If you are an executive or a director of a private company, then you probably have heard about IRC 409A. And you probably also know that failing to meet the requirements of IRC 409A can subject both your company and the employees who receive stock options to substantial tax penalties.
What many people do not know is that this tax rule is not the only regulation to which stock options are subject. The other regulatory framework – financial accounting under GAAP – also sets some tough requirements and can impose a high cost on your company for non-compliance.
For more than a decade, there has been a push by both sets of regulators – tax and financial accounting – to tighten the rules for stock option valuation and accounting. This has driven stock option prices higher.
We will discuss both regulatory frameworks, how they relate to one another, why stock option prices are so much higher now than five or ten years ago, and outline a strategy which an emerging growth company can follow to remain in compliance – without losing the ability to issue stock options to attract and retain employees.
A Brief History of Stock Option Regulation
For the last several decades, emerging growth companies have competed with larger companies for employees by offering equity compensation. It is a tradeoff that is well known: longer hours for lower pay at a less financially stable company in return for an equity stake that may provide a substantial financial upside in the future.
For many years, emerging growth companies issued stock options at bargain prices to provide this equity upside. Since at least the creation of “qualifying stock options” in 1981, the IRS has required that options be priced at or above the fair market value of the underlying stock. But, until recently, the IRS did not provide much guidance about how fair market value was to be calculated nor was it very active in enforcing the regulation (at least among private companies issuing stock options).
The tax advisors of emerging growth companies were aware of the IRS requirement and one reason that preferred stock emerged as the financing vehicle of choice for venture capital investments was that it separated the security used for funding (preferred stock) from the security used for compensation (common stock). This allowed a company to argue with some plausibility that the fair market value of common stock was substantially less than the price obtained for preferred stock in an investment transaction.
1972 – APB 25, Accounting for Stock Issued to Employees
1981 – IRC 422, IRS creates incentive stock options
1995 – FAS 123, Accounting for Stock-Based Compensation
1990s – SEC objects to cheap stock, forces restatements
2003 – AICPA Practice Aid; Valuation of Privately-Held-Company Equity Securities Issued as Compensation
2004 – FAS 123R, Share-Based Payment
2005 – Jobs Creation Act; IRS proposes independent requirement for appraisal
2006 – Pension Protection Act; IRS defines “qualified appraisal” and regulates appraisers
2006 – FAS 157, Fair Value Measurements
2009 – IRC 409A goes into effect
2011-2012 – AICPA Practice Aid draft revisions published
2013 – AICPA Valuation Guide published
Over time, a “rule of thumb” developed that the fair market value of common stock was approximately 10% of the price of the last round of preferred stock, a convention that was followed by the boards of most venture capital backed companies for the last several decades – despite the fact that it had no foundation in any valuation practice nor was it accepted by any authority.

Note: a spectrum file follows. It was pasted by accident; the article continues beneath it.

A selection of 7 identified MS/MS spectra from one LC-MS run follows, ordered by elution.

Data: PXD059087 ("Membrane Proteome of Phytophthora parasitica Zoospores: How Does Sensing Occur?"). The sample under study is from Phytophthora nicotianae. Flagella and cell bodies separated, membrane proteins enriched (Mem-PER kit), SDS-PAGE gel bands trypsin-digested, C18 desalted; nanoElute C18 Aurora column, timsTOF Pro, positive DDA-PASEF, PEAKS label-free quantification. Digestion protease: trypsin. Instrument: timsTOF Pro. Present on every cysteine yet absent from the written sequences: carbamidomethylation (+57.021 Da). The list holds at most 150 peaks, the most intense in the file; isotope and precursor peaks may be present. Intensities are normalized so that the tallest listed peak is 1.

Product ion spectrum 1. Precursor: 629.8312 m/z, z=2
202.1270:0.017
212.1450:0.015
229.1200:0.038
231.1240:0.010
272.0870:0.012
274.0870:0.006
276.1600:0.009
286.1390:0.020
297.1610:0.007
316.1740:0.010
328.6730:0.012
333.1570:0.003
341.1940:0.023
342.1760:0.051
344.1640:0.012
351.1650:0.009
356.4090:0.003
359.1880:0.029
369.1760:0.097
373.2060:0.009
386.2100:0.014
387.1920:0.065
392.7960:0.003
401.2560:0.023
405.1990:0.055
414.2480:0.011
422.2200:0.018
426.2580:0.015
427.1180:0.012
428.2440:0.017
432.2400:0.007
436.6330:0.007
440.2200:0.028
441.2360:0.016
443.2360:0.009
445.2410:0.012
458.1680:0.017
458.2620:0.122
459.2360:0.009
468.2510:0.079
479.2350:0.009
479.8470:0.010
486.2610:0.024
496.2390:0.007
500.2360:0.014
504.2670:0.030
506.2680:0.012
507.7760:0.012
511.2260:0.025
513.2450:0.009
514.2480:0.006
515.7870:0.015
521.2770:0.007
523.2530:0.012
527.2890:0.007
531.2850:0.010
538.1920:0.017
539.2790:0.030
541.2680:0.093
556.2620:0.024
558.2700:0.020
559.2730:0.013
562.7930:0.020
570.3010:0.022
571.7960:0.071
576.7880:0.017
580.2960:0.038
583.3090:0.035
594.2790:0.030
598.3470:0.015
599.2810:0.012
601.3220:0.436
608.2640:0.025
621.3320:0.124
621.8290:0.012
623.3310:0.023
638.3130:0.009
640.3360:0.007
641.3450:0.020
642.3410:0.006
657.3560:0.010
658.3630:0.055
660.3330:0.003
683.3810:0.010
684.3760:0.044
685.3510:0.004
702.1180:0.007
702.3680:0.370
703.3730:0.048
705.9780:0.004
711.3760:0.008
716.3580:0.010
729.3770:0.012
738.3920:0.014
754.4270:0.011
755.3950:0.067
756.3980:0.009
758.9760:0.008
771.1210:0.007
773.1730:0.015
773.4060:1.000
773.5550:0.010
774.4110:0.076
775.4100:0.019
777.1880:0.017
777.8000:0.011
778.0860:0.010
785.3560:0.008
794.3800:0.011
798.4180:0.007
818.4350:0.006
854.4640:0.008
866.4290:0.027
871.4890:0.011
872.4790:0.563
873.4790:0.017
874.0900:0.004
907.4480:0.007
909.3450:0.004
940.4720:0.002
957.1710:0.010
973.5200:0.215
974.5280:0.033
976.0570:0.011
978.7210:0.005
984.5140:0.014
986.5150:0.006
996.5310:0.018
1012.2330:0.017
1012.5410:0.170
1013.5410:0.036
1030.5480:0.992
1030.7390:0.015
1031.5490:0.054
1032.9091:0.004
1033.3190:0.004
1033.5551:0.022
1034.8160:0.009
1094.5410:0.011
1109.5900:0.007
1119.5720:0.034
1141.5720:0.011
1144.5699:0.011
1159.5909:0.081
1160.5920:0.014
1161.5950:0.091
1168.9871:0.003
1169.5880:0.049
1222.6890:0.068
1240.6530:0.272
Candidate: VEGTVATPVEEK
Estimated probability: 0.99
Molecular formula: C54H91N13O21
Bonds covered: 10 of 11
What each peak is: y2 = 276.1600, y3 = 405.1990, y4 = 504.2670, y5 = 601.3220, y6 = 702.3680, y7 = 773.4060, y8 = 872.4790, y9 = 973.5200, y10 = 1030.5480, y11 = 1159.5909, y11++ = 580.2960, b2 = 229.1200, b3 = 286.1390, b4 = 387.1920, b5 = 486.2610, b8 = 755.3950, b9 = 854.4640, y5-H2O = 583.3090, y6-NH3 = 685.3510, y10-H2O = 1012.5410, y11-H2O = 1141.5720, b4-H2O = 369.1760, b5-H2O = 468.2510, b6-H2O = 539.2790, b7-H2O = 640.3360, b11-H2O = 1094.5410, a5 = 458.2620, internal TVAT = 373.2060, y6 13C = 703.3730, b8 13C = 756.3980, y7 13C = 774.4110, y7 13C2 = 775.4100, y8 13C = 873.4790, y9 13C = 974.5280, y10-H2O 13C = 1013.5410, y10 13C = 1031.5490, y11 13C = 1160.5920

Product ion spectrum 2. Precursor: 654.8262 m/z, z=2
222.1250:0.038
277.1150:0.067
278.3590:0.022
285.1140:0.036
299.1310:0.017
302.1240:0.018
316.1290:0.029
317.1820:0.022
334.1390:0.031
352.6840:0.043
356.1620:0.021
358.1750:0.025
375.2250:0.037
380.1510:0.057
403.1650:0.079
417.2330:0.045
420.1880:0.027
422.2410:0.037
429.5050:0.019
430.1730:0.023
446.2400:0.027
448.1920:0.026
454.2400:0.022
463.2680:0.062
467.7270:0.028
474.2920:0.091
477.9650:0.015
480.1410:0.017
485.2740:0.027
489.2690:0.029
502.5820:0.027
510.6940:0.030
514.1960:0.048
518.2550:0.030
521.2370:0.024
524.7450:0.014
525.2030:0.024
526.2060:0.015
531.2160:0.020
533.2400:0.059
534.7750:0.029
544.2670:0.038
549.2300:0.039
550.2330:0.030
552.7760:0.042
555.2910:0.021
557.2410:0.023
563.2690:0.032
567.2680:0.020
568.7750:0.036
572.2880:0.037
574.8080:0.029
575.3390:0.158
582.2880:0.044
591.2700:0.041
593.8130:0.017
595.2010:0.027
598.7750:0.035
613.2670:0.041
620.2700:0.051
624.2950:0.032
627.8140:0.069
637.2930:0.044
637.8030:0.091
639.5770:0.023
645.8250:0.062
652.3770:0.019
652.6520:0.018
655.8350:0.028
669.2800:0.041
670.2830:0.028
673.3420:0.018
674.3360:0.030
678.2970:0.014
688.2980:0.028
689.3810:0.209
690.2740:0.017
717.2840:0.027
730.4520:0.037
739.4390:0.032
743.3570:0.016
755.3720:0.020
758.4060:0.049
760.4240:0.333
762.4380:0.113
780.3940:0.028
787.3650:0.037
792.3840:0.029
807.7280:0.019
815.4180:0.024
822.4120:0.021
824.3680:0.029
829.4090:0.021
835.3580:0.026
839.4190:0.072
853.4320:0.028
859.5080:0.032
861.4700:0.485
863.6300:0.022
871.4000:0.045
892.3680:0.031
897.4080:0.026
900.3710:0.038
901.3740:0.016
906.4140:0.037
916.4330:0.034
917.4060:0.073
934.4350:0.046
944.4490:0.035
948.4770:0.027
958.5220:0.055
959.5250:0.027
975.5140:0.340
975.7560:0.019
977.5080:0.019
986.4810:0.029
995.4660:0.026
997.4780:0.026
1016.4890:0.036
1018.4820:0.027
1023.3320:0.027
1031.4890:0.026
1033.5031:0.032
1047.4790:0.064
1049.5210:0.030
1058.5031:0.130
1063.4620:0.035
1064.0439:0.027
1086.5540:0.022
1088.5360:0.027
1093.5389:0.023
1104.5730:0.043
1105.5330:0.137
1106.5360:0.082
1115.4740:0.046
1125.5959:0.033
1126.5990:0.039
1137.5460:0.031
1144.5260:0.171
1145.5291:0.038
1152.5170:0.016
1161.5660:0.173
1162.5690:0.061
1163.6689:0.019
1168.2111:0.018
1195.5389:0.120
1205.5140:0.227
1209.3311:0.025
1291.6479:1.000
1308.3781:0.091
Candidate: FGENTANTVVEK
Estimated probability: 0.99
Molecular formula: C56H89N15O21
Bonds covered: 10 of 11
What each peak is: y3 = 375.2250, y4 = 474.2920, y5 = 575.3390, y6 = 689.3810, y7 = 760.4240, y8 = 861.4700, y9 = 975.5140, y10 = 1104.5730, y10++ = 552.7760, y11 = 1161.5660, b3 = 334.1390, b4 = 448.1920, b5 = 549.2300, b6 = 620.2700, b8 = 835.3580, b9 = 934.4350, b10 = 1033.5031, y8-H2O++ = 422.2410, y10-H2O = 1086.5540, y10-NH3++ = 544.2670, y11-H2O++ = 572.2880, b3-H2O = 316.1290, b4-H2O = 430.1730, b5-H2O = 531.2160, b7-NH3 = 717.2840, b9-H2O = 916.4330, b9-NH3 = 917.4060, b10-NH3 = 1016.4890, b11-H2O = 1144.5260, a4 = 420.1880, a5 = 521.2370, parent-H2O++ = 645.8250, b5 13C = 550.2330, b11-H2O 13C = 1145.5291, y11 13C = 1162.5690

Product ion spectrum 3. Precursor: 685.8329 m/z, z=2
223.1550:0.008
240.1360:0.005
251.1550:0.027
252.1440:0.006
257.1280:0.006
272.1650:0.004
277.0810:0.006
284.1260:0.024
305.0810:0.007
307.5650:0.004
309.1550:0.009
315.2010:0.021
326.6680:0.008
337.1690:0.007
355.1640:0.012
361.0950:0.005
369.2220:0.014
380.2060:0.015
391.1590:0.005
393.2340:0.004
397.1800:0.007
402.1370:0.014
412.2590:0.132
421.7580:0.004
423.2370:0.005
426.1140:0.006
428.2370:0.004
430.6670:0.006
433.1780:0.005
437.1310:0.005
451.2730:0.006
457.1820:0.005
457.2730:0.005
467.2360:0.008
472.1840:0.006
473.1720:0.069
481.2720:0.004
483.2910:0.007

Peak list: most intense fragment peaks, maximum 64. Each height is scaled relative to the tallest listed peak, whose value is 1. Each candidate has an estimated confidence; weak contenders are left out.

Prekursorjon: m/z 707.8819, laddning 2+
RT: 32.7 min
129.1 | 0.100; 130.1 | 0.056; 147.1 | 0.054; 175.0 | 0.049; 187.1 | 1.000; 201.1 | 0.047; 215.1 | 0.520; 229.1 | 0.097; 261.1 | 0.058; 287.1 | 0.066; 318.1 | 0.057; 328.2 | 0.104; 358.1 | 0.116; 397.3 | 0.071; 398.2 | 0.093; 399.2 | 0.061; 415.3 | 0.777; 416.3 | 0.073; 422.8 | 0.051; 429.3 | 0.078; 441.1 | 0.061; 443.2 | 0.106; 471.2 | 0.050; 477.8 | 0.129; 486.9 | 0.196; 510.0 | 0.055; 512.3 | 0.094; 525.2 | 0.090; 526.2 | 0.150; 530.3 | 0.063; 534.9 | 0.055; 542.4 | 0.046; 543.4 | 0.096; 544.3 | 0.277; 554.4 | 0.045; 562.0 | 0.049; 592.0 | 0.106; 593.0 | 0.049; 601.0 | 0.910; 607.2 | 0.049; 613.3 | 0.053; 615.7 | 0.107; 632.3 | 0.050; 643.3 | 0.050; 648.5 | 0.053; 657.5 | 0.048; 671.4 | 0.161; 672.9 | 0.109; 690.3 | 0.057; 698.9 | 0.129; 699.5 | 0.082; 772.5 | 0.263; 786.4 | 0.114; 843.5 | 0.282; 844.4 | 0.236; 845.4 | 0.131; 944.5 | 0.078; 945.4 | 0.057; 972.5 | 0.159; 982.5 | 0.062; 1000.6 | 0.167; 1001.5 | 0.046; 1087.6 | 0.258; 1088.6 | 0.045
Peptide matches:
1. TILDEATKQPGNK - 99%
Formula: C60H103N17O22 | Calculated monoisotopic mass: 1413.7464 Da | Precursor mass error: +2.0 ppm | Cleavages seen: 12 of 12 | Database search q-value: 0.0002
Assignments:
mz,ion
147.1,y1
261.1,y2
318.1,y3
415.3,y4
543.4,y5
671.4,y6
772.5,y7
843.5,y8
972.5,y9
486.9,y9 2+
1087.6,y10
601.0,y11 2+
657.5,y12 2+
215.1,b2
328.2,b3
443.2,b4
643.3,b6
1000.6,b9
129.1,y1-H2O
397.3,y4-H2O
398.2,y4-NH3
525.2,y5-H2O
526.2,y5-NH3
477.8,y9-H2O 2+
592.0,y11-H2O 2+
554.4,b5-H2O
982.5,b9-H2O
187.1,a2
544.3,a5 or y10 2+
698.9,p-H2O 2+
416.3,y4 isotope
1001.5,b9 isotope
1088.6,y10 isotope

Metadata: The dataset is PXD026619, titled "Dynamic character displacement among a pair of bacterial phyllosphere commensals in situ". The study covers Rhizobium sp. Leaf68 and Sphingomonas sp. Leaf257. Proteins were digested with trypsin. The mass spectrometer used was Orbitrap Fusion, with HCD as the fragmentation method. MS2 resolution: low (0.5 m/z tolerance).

The SEC Makes Its Displeasure Known
The SEC was the first regulator to systematically attack bargain pricing of stock options, including the 10% “rule of thumb.” SEC staff members were uncomfortable with the large differences between the prices at which stock options were issued in the several years before an IPO and the ultimate IPO price.  They believed that companies were undervaluing equity securities issued to employees and that this was understating total compensation expense – in essence, lack of compliance with GAAP.
To correct this, the SEC began pursuing what came to be called cheap stock. Especially during the IPO boom of the late 1990s, staff members delayed the registration of many companies with questions about option pricing and forced some of those companies to restate their financial results, taking large cheap stock charges in the process. These enforcement activities got the attention of some companies and their advisors, but in reality only the relatively small number of companies which were close to an IPO changed their option pricing practices.
The FASB Tightens Its Option Accounting Rules
In 2004, the FASB announced a substantial revision to its rules governing financial accounting for stock options. The new rule, FAS 123R (now ASC 718), standardized accounting methodology in a fairly rigorous fashion by requiring companies to determine the fair value of the common stock against which the option was being priced and to record compensation expense immediately when options were issued, even if the options were not yet in the money. The rule went into effect for public companies in 2005 and for private companies in 2006.
Despite the rigor of FAS 123R, there was no penalty if a company determined a different fair market value for tax purposes and fair value for accounting purposes (apart from having to book non-cash cheap stock charges), so many companies continued their historic practice of issuing stock options at low prices.
Fair Market Value vs Fair Value
Why are there two very similar terms? And what is the difference between them?
Tax regulation, as administered by the IRS and state tax authorities, generally refers to fair market value, for tax purposes. The term was used in tax codes and by the courts for much of the 20th century, but it really came into its own with the publication in 1959 of Revenue Ruling 59-60.